Attorneys in the Trial Unit represent persons charged with Federal crimes who are unable to afford representation.
Attorneys in the Trial Unit are part of a long legacy. As members of the oldest Federal Public Defender Office in the nation, Trial Unit attorneys represent persons accused of committing federal crimes in Arizona who cannot afford to hire a lawyer. They defend the Constitution by standing beside the accused during all pre-trial, trial, and sentencing proceedings. They seek pre-trial release when available. Additionally, they can be appointed to represent persons, pre-charge, that are under federal investigation. Assisted by well-trained investigators and experts, Trial Unit attorneys find witnesses and gather evidence to help prove innocence and develop mitigating facts. They enforce the Constitutional guarantee against unreasonable searches and seizures by moving to exclude unlawfully obtained evidence from use in court.
The Trial Unit attorneys comprise a diverse group of litigators. Many are graduates of top-rated law schools or have otherwise demonstrated an extraordinary ability to represent the accused. All of the trial attorneys in our Tucson office are fluent Spanish-speakers. These abilities enable them to represent people from diverse ethnic and cultural backgrounds.
The Trial Unit accepts appointment in a broad range of cases, including crimes alleged to have been committed on Arizona’s Native American reservations, drug offenses, immigration crimes, crimes involving the U.S. mails, offenses on military bases, importation or exportation law violations, and any other offense committed on federal lands. Our attorneys assist domestic and foreign nationals in navigating a complex system of criminal justice. They do this through a team approach, engaging investigators, paralegals, experts, and family members of the accused to achieve the best result possible.
In this capacity, Trial Unit attorneys help protect the public at large from unconstitutional police practices and other abuses of power by the executive branch of government.
The Attorney-Client Privilege and What to Expect From Our Attorneys
Under the 5th Amendment, everyone has the right to remain silent in the face of investigation or accusation, and law enforcement officials cannot question a person without his or her consent. The only exception is if one is subject to a subpoena (a valid court order requiring one to appear in court to give testimony). But even under a subpoena, one may still have the right to refuse to answer questions if the answers are self-incriminating.
The attorney-client privilege protects this right. Under the attorney client privilege all communications between a client and his or her attorney are confidential. This rule is designed to protect the accused as well as the accused’s family members and other third parties. Thus, if the accused speaks to an attorney, those communications remain confidential. But if the accused speaks to a non-attorney about the facts of the case, that non-attorney could be called to court to testify to the conversation. Therefore, all clients are advised NOT to talk about the facts of the case with family or others, as this could compromise the defense. And family members should not try to learn about the facts of the case from the accused because it could make them witnesses in the case. Additionally, all clients and family members should be aware that law enforcement officials record all calls to and from the jails and prisons, and the contents of calls will be used to condemn the accused. So what is a family member to do?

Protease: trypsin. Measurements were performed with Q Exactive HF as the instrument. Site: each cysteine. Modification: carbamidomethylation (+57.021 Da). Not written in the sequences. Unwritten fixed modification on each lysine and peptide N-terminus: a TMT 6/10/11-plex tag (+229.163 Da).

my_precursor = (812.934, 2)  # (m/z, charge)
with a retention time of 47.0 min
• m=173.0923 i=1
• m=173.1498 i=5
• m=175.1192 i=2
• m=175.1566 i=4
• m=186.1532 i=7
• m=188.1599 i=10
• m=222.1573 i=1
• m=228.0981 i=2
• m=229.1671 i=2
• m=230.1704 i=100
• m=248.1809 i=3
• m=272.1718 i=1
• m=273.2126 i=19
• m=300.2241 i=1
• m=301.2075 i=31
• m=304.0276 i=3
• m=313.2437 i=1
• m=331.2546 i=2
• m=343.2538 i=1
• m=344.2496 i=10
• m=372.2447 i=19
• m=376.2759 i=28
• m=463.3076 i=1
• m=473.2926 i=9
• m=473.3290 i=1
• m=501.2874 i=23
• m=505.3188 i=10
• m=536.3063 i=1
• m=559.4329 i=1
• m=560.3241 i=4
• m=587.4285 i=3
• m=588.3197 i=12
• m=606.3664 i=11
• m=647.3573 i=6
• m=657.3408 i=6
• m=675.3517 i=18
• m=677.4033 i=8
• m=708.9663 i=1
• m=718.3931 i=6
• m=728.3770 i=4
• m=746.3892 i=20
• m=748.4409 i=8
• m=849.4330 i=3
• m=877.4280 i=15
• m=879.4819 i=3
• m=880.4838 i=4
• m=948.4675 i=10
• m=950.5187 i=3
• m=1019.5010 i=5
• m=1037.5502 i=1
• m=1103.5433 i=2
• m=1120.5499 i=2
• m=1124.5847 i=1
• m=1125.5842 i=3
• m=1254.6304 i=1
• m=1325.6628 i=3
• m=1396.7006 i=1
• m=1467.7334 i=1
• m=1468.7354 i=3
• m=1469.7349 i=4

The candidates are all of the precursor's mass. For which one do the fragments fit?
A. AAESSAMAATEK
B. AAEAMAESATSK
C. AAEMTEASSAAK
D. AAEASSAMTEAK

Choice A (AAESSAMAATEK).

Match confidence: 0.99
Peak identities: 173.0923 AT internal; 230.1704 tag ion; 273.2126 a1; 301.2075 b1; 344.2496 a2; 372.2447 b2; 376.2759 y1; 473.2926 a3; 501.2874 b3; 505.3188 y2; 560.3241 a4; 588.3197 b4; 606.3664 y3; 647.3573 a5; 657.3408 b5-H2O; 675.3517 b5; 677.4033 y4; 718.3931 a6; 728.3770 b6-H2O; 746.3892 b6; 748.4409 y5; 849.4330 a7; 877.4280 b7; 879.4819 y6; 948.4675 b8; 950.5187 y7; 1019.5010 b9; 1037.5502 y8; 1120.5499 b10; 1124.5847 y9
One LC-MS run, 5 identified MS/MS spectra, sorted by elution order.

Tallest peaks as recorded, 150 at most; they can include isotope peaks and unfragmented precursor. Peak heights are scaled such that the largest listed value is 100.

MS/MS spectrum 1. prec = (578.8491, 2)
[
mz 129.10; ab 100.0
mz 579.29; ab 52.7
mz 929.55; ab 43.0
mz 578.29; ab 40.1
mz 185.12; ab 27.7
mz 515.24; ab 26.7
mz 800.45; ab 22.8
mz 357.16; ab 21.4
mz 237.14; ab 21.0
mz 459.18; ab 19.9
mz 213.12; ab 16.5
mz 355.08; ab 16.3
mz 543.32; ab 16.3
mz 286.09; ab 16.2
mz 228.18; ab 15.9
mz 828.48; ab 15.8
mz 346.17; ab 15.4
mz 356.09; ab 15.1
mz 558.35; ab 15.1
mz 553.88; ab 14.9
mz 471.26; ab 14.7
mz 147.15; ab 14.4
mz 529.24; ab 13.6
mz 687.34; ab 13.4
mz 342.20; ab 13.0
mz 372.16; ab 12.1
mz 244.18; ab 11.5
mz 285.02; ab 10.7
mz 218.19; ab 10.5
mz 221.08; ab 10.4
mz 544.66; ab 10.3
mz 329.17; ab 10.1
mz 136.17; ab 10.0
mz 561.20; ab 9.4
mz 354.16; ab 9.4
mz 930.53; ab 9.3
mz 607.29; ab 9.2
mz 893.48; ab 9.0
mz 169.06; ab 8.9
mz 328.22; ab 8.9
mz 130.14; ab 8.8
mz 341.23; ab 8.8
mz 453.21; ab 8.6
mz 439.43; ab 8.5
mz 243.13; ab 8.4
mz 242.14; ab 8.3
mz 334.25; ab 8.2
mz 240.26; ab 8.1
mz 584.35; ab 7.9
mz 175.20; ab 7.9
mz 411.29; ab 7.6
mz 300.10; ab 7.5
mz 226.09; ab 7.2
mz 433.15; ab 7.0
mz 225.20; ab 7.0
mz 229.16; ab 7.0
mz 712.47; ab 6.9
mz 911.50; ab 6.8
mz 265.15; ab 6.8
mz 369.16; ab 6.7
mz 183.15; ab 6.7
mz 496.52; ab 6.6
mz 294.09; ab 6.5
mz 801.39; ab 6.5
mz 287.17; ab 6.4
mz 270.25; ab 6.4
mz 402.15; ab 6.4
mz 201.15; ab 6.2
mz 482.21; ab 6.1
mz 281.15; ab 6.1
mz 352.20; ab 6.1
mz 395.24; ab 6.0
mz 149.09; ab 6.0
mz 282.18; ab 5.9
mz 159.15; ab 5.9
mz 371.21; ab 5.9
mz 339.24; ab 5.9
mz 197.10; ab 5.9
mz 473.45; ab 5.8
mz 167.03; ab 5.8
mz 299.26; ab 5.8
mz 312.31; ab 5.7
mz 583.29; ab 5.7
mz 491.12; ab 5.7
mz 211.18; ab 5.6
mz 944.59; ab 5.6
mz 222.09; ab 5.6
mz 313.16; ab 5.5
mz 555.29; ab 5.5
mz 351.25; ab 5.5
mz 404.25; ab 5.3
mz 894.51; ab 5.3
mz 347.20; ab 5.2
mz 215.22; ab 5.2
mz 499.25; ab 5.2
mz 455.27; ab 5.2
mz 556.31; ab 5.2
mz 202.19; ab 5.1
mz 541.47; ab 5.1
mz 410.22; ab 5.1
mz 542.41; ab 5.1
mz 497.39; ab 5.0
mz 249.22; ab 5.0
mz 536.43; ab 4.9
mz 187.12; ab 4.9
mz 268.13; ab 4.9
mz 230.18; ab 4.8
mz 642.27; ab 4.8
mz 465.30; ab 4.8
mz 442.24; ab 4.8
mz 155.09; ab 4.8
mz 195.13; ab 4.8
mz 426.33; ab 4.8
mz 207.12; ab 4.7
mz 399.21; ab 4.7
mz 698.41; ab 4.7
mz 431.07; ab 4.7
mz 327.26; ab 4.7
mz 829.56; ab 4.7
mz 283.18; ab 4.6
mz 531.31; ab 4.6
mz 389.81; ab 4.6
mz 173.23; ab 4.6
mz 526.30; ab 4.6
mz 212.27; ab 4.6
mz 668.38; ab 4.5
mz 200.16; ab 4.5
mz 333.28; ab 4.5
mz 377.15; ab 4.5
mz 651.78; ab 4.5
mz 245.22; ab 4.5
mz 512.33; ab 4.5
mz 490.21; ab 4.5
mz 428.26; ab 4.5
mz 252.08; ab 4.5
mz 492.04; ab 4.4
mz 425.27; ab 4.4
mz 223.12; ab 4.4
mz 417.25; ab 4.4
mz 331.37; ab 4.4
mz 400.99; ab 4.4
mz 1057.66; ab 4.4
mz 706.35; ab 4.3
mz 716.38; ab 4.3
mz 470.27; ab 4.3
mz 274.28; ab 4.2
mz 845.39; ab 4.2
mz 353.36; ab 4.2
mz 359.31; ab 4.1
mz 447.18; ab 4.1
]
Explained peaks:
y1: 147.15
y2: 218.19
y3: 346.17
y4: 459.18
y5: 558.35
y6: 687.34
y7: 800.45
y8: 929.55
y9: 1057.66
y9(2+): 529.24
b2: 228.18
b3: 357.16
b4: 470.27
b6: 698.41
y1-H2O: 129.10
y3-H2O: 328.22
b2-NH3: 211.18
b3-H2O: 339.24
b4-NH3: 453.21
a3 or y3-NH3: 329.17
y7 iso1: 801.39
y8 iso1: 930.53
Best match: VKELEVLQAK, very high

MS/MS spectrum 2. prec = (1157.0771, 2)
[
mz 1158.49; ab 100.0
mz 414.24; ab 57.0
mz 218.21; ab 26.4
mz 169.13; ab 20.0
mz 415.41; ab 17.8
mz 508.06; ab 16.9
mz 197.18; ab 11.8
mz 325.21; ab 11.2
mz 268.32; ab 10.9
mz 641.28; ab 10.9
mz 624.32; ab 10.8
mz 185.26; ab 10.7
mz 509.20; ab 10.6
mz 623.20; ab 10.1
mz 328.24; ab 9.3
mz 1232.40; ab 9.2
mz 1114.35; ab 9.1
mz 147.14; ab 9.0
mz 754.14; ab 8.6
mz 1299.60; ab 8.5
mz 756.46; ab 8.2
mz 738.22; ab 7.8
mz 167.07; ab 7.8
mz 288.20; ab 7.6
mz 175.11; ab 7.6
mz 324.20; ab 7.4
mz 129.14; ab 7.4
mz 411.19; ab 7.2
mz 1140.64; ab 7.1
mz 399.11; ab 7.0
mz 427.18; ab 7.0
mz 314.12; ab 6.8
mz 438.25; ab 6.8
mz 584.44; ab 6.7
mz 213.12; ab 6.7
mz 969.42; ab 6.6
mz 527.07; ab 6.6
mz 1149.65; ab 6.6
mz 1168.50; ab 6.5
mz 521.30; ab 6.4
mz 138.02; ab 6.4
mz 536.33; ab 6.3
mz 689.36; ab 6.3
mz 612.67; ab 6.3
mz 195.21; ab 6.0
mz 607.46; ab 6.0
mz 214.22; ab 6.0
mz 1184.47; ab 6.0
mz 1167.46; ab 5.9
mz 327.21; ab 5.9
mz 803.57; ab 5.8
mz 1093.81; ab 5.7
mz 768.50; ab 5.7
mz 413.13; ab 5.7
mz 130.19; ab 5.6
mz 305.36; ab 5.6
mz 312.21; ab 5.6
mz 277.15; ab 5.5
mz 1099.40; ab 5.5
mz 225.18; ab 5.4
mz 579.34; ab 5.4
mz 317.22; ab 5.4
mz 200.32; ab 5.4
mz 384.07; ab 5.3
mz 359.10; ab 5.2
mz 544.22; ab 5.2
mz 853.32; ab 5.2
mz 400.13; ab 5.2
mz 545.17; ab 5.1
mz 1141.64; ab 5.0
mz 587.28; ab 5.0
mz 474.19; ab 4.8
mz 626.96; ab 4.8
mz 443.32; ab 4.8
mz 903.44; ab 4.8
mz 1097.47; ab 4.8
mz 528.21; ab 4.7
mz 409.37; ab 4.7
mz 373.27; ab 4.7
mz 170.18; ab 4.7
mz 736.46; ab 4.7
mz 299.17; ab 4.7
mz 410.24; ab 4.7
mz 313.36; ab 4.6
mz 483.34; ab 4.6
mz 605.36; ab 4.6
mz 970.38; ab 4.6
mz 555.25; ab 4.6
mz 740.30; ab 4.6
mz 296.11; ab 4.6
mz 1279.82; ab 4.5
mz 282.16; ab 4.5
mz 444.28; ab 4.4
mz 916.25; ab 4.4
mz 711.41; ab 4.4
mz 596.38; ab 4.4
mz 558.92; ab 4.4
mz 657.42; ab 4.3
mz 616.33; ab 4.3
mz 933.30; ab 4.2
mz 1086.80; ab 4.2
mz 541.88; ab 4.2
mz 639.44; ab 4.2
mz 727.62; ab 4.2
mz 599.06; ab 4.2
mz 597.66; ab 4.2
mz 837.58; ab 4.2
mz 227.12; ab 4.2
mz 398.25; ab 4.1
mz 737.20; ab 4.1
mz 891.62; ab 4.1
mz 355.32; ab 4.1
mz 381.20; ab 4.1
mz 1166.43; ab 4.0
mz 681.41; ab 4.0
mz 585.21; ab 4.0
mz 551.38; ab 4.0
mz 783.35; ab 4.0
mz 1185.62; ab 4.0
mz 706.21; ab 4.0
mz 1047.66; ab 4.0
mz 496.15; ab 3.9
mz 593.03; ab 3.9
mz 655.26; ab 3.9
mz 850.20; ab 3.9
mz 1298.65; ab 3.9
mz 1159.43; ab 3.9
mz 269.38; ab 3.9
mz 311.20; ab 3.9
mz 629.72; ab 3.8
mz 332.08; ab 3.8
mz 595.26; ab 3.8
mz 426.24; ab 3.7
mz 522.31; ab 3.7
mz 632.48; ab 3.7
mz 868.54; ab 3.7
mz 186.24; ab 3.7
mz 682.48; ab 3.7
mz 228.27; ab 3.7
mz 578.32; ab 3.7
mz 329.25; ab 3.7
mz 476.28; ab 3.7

Despite the attorney-client privilege, the people we represent often give consent for us to give certain information to certain people. But without a client’s consent, attorneys may not reveal information about the defense to the charge. Nonetheless, our Trial Unit attorneys and staff can provide helpful information to family about the charges and the possibility of bail or release. They may also disclose information about the case that is available to the public. Additionally, they can help de-mystify court proceedings by explaining the purpose and expected duration of certain court dates.
If a family member wishes to attend a court proceeding, they are encouraged to call our office with the defendant’s name to confirm the date and time of the scheduled matter. Court dates and times often change at the last minute, and calling in advance can avoid unnecessary lengthy travel and related expenses.
Additionally, if a family member is appearing at a release hearing, we encourage them to bring a full set of clothing and shoes to assist in the immediate release of the client from the courthouse.